The Independent Communications Authority of South Africa (ICASA) has published new regulations for the broadcasting of sports in South Africa.
ICASA said the changes to the Sports Broadcasting Services Regulations were aimed at addressing the inequalities in how television is accessed by people and the nature of the services available to individuals.
The regulator stated it had observed a trend in which national sporting events were primarily broadcast live on subscription TV – like DStv – which many South Africans cannot afford.
“It should be noted that even though there are 8.6 million pay television subscribers, the majority of the South African population still rely on free-to-air for sports and other programmes,” ICASA said.
This, it claimed, had resulted in the majority of citizens being unable to access these events live.
It acknowledged that the sport industry relied on the sale of broadcasting rights as the primary source of its revenue.
Sporting bodies that submitted representations to ICASA maintained that the best commercial offers for their rights often came from subscription broadcasters.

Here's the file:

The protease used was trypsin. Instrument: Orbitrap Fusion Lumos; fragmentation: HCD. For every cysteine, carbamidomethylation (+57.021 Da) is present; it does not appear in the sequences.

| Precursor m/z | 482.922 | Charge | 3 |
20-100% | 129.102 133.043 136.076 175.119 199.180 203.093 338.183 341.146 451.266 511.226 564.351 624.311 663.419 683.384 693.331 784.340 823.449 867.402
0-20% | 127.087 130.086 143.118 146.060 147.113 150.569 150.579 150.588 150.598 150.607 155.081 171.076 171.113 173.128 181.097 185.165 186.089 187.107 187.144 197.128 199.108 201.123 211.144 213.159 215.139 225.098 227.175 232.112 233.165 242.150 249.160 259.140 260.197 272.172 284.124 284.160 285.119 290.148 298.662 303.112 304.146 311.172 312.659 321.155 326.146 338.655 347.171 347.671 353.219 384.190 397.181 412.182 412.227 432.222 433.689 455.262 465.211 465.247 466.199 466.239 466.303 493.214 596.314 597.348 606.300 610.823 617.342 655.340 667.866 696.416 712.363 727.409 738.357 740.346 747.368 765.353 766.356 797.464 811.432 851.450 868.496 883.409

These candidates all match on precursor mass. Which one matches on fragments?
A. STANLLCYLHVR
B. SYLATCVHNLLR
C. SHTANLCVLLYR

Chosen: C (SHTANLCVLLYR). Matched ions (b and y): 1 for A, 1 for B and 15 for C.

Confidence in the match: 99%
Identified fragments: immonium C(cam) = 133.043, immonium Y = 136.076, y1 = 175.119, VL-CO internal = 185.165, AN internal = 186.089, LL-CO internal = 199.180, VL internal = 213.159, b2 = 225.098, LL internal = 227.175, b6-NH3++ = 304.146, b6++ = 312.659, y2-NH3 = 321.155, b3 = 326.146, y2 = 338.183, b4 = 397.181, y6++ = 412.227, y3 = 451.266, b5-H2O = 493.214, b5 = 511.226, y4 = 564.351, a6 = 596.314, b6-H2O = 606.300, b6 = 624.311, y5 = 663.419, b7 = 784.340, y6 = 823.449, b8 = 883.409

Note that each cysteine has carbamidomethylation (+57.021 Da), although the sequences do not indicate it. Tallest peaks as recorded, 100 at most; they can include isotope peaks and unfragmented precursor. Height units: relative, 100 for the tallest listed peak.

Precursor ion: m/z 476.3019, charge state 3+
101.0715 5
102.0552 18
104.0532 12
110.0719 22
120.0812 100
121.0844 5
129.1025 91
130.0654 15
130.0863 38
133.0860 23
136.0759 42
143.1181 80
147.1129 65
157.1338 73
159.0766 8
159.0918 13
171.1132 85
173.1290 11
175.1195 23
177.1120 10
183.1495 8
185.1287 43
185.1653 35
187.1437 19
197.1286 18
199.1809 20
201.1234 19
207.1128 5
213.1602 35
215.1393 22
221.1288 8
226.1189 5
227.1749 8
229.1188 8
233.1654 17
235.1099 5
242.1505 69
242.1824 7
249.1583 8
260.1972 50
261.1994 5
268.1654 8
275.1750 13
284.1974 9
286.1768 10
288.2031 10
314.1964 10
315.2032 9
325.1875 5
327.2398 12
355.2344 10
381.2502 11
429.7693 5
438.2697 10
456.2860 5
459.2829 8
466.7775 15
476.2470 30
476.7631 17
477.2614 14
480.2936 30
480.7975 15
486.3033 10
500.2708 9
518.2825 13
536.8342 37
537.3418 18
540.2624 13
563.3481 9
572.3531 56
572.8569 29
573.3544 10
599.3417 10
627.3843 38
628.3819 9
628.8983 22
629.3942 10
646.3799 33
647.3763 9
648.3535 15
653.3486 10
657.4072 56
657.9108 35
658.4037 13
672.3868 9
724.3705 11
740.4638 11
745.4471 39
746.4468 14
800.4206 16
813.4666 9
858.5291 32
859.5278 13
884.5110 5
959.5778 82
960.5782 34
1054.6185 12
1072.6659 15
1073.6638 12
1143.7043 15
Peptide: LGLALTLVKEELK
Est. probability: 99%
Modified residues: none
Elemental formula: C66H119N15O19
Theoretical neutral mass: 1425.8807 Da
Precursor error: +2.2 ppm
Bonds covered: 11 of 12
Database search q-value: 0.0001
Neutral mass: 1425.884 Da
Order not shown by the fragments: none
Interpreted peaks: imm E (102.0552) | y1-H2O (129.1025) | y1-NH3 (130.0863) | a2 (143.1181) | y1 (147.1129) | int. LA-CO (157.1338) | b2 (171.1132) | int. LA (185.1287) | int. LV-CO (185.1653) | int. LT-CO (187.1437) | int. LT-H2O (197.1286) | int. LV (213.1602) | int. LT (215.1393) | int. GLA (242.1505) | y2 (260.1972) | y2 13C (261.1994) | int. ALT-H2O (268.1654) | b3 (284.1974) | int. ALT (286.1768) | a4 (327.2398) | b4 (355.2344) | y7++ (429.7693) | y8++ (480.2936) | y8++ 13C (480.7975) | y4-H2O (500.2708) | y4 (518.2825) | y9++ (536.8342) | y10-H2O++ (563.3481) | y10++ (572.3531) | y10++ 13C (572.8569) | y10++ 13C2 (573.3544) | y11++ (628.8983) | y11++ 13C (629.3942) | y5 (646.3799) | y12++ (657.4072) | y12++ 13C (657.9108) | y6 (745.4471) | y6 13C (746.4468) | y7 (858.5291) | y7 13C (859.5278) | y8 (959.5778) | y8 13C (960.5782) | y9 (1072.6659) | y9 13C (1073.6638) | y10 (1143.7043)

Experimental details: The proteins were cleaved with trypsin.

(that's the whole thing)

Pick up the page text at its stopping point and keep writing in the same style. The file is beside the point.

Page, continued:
To even the playing field between pay-TV services like DStv and free broadcasters such as the SABC, the time periods and scheduling of advertisements of national sporting events must be determined by the parties in their commercial agreement on fair, open, and non-discriminatory terms.
ICASA said the following national sporting events may be broadcast live, delayed live, or delayed by free-to-air broadcasting services:
- Africa Cup of Nations
- All Africa Games
- CAF Champions League
- CAF Confederations Cup
- Commonwealth Games
- COSAFA Cup
- Currie Cup
- FIFA Women’s World Cup
- FIFA World Cup
- IAAF World Athletics Championships
- ICC Cricket World Cup
- ICC T20 Cricket World Championships
- ICC Women’s Cricket World Cup
- MTN 8
- Nedbank Cup
- Netball World Cup
- Rugby World Cup
- Summer Olympic Games
- Super Rugby
- TAFISA World Sport for All Games
The list will be actively reviewed on a five-year basis, with items that can be added or removed at a later date.
ICASA proposed strict fines for broadcasters who contravened the new regulations.
The regulator acknowledged that there were other parallel processes which could have an impact on the final regulations, and it was keeping abreast with developments in that regard.
“Should it become necessary, the Authority shall conduct a review of the final regulations in terms of the applicable provisions of the Electronic Communications Act,” ICASA said.